0Joined Apr 2016


I have often heard in the flights that in case of emergency first help yourself and then help others. The concept of self has always had a preference over the personhood of others. Having said that, the argument of the author seems to suffer from some fundamental flaws: The premise of his argument is based on an assumption that that work done by an individual is independent of any utility that she may derive from her work. It further assumes that utility derived by doing charity might substitute the utility which one may derive from one's work. Both the arguments are interconnected. Say, it is difficult to say how long would merely a charity derive A to suck up to a corporate job which she doesn't enjoy. This is an economic argument.

There are social and moral drawbacks too. If one does a work merely to benefit another and not because one enjoys it then society may be deprived of works of excellence and this drag may impede the development of society at large. Imagine if Einstein or Michelangelo, may have take up a corporate job to benefit others.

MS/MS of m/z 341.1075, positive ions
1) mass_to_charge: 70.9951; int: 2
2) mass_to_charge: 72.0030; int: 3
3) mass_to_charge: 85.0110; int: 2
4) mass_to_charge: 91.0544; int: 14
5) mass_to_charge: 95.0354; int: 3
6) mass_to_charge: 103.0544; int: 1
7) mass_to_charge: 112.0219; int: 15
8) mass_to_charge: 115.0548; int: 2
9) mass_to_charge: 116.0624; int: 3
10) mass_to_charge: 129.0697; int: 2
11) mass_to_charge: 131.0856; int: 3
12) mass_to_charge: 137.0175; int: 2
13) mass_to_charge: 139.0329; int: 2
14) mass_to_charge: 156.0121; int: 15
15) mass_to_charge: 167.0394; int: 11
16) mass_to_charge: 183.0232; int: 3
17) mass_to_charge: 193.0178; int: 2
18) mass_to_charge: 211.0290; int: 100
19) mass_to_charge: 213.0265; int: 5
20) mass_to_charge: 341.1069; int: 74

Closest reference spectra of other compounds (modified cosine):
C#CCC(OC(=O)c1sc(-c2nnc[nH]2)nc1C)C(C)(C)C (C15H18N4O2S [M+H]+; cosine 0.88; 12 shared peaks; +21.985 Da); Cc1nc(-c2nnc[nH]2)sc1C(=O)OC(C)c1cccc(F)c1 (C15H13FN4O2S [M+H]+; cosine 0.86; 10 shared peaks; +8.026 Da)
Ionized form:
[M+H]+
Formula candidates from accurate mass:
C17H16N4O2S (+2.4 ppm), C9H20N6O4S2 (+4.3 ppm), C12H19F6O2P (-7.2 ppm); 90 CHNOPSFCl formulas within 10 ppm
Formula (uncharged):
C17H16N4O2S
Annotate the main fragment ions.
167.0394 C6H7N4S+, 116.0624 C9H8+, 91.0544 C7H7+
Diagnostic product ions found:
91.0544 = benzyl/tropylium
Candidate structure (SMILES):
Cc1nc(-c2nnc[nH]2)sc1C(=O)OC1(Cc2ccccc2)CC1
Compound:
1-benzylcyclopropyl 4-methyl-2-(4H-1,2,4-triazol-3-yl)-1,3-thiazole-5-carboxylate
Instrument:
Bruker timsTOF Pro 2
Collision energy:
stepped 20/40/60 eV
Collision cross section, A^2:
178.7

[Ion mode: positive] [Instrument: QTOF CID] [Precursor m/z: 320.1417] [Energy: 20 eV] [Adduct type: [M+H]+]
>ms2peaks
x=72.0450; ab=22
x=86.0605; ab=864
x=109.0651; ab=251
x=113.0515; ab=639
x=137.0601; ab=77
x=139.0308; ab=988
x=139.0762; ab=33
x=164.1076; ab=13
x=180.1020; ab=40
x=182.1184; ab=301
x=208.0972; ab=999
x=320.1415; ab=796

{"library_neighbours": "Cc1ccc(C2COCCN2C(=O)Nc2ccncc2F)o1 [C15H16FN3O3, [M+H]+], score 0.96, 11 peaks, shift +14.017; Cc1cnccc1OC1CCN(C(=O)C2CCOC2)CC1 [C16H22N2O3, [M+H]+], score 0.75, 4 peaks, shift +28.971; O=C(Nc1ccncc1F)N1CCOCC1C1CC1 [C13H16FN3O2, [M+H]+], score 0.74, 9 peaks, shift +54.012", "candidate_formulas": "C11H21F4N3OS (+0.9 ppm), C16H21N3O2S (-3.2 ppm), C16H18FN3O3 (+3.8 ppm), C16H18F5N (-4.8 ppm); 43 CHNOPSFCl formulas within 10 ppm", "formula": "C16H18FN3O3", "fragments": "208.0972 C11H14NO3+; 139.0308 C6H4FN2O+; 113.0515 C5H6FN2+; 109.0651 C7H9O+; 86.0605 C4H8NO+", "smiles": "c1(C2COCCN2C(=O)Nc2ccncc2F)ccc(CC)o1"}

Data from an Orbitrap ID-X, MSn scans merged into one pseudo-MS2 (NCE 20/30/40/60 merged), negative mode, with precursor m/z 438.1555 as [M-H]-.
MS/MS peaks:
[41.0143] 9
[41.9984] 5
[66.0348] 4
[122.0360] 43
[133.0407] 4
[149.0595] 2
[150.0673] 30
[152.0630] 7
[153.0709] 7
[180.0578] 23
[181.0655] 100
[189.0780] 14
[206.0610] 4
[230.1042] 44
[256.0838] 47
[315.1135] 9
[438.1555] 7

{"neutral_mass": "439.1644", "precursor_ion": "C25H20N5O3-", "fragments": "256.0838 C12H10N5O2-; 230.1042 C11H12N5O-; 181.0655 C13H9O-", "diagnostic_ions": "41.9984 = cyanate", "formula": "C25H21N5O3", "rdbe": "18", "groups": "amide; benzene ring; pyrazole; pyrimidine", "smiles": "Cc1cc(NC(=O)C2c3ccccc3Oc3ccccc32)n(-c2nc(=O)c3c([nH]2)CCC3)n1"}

Third and the most important argument against this approach is moral. We all have autonomy to choose what we want to. It's certainly that one makes a choice to take up a high paying job, to benefit others. The fundamental idea behind exercising autonomous choice is to find ones' meaning of life. As the Greek philosophy goes on this, the purpose of life is to find ones' own destiny. I would place certitude and conviction to be of paramount importance in making ones' choice. If one's experience, culture and other influences lead to that certitude and conviction about ones' decision to take up a high paying job and do charity then that's fine, else one may find herself in a drag and thoroughly despicable situation, certainly sailing through against fulfilling ones' destiny.